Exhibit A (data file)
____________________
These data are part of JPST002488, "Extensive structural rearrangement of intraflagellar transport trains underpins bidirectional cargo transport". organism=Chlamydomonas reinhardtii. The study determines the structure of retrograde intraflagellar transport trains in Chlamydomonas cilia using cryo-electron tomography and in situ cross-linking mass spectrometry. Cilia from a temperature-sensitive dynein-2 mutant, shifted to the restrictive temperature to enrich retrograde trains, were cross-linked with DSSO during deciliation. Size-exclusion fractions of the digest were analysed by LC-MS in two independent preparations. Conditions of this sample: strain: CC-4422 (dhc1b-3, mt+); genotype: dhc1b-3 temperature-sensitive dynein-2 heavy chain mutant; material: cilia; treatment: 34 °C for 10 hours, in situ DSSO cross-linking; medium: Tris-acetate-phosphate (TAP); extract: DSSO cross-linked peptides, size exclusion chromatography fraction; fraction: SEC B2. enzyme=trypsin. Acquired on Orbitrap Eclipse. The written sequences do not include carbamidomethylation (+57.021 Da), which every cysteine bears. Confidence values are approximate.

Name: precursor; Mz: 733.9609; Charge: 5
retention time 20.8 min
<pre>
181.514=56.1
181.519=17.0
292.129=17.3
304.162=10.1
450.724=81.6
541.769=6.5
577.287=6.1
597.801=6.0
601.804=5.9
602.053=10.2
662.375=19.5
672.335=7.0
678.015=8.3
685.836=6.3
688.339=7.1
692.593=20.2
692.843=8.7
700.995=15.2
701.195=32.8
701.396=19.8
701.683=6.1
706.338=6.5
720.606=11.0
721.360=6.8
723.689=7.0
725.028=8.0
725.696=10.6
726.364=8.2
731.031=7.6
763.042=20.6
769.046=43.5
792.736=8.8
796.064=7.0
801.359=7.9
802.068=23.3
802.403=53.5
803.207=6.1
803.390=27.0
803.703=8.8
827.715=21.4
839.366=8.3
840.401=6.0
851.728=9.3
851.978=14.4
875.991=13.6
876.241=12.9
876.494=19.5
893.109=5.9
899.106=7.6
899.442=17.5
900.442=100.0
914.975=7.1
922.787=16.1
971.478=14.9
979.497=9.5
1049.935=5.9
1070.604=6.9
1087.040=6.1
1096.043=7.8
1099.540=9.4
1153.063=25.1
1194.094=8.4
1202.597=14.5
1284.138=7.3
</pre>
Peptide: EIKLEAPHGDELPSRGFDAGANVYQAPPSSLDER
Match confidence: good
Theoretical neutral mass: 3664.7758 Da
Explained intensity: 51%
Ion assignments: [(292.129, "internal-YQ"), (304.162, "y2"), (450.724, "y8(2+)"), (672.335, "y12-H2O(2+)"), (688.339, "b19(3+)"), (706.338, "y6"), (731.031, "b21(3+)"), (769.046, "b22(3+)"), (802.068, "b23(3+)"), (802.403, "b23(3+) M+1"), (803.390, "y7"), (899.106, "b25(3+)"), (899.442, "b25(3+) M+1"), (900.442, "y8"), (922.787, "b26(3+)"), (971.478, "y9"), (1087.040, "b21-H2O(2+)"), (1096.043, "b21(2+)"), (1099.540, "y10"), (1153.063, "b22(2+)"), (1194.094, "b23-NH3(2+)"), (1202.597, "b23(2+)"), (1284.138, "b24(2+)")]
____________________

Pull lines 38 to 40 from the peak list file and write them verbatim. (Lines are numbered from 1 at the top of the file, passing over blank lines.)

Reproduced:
801.359=7.9
802.068=23.3
802.403=53.5